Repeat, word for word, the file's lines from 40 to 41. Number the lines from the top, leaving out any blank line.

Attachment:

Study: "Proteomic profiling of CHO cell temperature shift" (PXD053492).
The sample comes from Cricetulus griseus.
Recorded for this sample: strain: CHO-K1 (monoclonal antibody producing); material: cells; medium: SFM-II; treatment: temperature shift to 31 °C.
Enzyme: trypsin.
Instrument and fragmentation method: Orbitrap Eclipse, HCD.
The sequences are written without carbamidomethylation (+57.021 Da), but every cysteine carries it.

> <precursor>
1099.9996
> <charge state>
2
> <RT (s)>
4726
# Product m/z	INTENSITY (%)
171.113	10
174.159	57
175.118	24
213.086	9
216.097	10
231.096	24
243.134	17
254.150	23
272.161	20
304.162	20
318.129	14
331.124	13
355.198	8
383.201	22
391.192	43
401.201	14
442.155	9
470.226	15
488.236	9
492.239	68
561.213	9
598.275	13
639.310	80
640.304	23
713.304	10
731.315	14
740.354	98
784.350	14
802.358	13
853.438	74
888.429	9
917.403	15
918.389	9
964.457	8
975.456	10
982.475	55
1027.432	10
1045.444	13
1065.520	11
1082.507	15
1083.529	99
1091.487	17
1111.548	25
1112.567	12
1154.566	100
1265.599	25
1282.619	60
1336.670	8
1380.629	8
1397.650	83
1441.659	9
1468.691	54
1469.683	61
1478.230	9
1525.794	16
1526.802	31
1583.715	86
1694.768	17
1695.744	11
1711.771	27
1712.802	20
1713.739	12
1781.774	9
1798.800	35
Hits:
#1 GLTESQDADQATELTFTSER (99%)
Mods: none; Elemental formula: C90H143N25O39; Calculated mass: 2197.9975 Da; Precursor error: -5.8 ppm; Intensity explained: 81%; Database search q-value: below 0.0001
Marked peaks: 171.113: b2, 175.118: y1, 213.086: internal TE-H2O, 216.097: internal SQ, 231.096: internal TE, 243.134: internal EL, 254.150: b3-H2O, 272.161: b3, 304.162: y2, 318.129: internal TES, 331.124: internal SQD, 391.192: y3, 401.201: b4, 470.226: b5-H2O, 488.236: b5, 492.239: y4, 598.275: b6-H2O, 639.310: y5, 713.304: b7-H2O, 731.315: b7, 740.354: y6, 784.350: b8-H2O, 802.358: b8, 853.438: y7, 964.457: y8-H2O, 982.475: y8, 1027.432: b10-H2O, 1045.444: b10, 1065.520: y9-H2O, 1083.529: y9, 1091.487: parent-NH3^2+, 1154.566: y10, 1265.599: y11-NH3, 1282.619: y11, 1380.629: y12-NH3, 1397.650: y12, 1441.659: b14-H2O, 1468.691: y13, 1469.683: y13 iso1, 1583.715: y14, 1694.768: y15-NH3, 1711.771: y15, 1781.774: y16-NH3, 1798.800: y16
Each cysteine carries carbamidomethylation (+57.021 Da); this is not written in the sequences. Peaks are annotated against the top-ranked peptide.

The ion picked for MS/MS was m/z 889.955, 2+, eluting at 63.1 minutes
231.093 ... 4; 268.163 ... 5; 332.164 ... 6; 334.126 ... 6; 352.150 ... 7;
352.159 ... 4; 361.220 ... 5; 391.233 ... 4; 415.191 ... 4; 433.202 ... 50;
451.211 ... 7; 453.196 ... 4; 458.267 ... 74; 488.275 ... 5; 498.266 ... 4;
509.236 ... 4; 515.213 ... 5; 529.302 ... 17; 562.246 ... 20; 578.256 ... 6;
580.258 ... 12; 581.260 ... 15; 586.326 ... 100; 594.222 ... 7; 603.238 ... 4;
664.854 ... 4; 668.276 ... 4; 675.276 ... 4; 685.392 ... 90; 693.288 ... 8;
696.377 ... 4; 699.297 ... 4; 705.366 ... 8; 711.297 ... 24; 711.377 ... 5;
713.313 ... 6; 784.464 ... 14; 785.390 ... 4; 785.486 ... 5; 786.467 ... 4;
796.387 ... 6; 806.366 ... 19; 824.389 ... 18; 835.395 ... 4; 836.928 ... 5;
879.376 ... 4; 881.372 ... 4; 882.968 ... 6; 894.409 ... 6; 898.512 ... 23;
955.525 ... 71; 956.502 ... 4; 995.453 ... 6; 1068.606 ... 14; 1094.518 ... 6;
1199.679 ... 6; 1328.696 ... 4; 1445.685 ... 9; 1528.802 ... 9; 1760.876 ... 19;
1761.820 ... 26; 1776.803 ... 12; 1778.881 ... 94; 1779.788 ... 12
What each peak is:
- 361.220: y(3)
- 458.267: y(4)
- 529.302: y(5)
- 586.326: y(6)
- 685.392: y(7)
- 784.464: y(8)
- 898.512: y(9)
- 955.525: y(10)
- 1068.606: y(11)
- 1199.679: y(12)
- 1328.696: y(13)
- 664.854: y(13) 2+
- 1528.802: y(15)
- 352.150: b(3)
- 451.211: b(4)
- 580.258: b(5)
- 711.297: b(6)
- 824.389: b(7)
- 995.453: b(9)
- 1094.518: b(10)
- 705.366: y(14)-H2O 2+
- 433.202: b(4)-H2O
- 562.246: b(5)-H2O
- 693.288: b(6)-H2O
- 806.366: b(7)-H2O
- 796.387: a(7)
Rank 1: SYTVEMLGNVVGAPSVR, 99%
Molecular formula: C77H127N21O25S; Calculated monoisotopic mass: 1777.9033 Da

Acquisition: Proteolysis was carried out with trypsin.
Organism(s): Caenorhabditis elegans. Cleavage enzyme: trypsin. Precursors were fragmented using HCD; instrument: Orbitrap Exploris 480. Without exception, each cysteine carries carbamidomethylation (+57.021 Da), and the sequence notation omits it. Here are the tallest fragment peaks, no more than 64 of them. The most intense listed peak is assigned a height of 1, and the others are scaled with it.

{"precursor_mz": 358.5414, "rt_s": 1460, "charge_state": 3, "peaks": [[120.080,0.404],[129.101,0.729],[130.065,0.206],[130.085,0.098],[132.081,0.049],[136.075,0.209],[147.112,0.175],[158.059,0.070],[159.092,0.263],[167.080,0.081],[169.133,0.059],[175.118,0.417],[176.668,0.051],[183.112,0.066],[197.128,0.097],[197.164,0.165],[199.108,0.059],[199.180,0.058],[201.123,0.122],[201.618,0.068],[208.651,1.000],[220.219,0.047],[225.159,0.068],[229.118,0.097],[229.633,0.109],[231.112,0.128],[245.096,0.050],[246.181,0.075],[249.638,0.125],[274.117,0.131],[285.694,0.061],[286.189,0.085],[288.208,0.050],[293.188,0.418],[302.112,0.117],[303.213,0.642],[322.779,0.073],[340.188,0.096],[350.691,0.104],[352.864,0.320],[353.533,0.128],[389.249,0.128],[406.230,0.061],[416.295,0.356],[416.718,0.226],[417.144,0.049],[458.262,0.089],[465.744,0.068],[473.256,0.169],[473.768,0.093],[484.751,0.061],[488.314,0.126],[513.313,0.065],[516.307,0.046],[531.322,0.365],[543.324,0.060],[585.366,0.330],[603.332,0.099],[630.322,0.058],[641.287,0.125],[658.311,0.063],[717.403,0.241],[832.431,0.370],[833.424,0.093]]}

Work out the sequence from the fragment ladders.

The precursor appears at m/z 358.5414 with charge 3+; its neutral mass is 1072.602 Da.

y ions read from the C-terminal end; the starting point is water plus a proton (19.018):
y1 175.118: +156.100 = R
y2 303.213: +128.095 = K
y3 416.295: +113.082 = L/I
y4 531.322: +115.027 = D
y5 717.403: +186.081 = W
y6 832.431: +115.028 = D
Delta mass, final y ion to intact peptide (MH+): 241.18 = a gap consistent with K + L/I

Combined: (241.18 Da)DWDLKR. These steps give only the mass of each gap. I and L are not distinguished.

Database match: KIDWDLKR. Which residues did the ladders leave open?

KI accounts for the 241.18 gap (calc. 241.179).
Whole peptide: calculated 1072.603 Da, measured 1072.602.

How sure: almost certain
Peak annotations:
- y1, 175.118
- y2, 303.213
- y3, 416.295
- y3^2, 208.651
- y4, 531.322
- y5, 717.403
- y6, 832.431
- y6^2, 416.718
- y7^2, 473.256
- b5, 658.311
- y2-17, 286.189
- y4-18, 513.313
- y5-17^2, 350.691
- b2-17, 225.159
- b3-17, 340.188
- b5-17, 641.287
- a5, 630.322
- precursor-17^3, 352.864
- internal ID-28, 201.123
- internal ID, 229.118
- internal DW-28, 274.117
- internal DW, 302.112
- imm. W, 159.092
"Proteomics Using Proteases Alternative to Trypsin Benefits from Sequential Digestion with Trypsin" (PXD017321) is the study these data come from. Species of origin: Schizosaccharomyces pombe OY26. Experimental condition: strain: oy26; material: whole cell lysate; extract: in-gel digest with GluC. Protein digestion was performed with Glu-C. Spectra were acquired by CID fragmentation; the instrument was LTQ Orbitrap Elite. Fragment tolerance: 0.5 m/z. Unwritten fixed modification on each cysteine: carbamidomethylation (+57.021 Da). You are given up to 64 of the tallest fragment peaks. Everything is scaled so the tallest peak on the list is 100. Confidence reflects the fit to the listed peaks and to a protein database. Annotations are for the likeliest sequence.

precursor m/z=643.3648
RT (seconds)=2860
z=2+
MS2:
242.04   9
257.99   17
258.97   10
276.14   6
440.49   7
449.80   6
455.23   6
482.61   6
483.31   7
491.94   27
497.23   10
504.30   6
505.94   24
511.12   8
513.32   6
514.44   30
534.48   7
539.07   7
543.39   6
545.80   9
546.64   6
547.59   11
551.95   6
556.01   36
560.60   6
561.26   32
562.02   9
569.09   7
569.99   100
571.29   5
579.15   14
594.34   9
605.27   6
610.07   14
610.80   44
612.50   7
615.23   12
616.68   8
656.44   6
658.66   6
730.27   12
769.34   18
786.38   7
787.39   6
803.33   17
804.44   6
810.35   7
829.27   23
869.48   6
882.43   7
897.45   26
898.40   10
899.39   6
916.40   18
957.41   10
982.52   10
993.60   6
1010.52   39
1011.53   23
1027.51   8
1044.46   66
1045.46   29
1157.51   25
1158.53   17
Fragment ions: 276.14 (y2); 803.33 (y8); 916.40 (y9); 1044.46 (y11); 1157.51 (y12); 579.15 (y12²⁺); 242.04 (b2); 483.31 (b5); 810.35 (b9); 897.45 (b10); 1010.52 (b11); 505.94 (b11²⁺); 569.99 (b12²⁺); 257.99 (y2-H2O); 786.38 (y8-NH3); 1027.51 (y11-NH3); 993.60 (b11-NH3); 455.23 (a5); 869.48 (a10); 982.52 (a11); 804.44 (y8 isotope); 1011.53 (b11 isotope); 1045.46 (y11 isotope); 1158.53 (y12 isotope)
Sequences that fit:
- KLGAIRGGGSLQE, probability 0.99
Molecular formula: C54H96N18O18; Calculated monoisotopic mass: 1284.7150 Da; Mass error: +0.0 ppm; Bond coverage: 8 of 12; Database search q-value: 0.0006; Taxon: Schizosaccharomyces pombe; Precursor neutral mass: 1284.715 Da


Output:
740.354	98
784.350	14